Corporate culture - fact or fiction?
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Corporate culture - fact or fiction?

Future of Work

Corporate culture - fact or fiction?

May 26, 2015 Geoffroy De Lestrange

What is corporate culture, and - if it exists - why does it really matter? This is a truly complex topic because, as John Kotter wrote in Forbes"virtually no one clearly defines what they mean by “culture,” and when they do they usually get it wrong".

The first element with corporate culture is that it's something you observe, and upon which everybody seems to agree, without being able to put words behind it. I recently attended Cornerstone Convergence in Los Angeles, and all attendees with whom I spoke, customers and partners alike, told me how they liked Cornerstone as a business partner and "a great company to work with". Now if I ask myself what is our company culture beyond those compliments, it would be difficult to do more than listing a series of keywords and attributes. Yet everybody acts somehow according to this unspoken culture.

The very first moment you consider this very precisely is when you get to hire someone. The objective is to find a person that be both technically really good, and would "fit in the team and the company". The latter might seem very subjective or even biased, yet you know when someone might be "a good fit" or not. This means we need to go back to the very concept of "culture" to try and find a concrete and applicable concept. 

The Oxford Dictionnary gives 2 most interesting definitions

  • The arts and other manifestations of human intellectual achievement regarded collectively: "20th century popular culture"
  • The ideas, customs, and social behaviour of a particular people or society: "Afro-Caribbean culture"

Both seem to apply to the concept of corporate culture. In a company, we are indeed talking about a particular group of people that share a collective intellectual goal, i.e. growing the company. This permanent achievement is based on objectives ("ideas") that you reach in accomplishing your tasks in your everyday work ("customs and social behaviour").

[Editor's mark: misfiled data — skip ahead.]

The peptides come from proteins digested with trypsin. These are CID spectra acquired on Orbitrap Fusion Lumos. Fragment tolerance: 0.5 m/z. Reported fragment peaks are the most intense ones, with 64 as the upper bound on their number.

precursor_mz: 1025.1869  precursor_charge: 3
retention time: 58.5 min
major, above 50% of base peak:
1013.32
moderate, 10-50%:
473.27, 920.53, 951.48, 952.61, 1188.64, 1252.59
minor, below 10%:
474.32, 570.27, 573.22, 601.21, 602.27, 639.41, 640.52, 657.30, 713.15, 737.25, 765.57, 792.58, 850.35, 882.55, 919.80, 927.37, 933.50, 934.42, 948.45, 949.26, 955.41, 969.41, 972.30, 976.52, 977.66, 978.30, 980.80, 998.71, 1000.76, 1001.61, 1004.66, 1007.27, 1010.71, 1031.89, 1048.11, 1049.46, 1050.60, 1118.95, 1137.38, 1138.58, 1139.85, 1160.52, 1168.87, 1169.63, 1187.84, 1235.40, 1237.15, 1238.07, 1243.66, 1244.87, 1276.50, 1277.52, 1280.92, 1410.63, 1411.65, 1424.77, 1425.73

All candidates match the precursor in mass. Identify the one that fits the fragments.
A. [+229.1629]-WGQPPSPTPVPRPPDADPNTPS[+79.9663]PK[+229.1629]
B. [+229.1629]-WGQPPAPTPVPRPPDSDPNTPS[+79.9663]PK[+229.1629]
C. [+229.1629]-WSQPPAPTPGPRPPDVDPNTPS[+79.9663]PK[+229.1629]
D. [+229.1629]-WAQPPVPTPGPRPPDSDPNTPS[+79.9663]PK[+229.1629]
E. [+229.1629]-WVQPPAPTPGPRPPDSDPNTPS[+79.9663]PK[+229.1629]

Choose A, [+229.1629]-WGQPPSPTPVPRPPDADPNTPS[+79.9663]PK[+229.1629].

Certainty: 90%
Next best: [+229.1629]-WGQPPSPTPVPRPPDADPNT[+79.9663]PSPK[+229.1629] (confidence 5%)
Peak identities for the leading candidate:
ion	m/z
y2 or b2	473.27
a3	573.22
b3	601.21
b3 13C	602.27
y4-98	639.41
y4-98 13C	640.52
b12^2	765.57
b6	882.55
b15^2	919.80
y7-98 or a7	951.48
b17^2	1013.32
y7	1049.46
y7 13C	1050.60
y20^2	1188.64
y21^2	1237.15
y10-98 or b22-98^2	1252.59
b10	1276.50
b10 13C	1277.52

Those definitions seem to have 2 implications: 

  1. a corporate culture is shared, not taught
  2. it consists in an understanding and acceptation of the company strategy, and an acceptation to share a common attitude towards work and one's colleagues

There are companies where the entire staff changes on average every other year - apart from some people in the management team. Clearly, this sort of situation means that employees are absolutely not committed to the company strategy and that they do not feel involved. Therefore, there is no reason for them to stay. A first very concrete impact of company culture is that a shared culture with transparent communication will reduce attrition.

Regarding attitude towards work and colleagues, let's go back to Cornerstone as an example: the general unspoken rule is that we try to help each other as much as possible. Therefore, we also accept when someone can't help, as we understand he/she must be extremely busy at that moment, and there are no hard feelings at all. Reciprocally, if someone requires something from me, I know this is an important request for him'/her and I'll do my best to help out.

So when interviewing someone who might be joining the Cornerstone team, it is important to see what that person's attitude towards teamwork will be, and if there is a common understanding of this reciprocal support. Some months ago, I was part of the recruiting process for our team and there were candidates that were rejected for this very reason.

At the end of the day, the most important word to define a company culture might be "Value". This is exactly what we try to define here. You act according to values you believe in, without necessarily needing to phrase them properly. You know that some things simply "don't do" and that others are "a given". 

So what is the role of the HR department with regards to company culture? I have the recent anecdote of an HR Director who told me her company had been facing financial troubles, a huge employee turnover and a general feeling of "not-belonging" within the workforce. Her first action was to spend time in properly defining the company culture and mission. Not to define a new one, mind, but to answer the question "what are we here for?" This would be the 1st and most important mission of the HR department: to be the central repository of the company culture. 

HR has a set of levers to enforce it: recruitment of course, but also internal communication, training, defining a series of soft skills that all employees must have... As mentioned, the culture is shared, not taught, but HR will be able to increase the awareness and hence the engagement and feeling of belonging of all employees.

What does your company do to develop its culture? Please share your experience with me!


About Geoffroy De Lestrange

Associate Director Product Marketing EMEA at Cornerstone OnDemand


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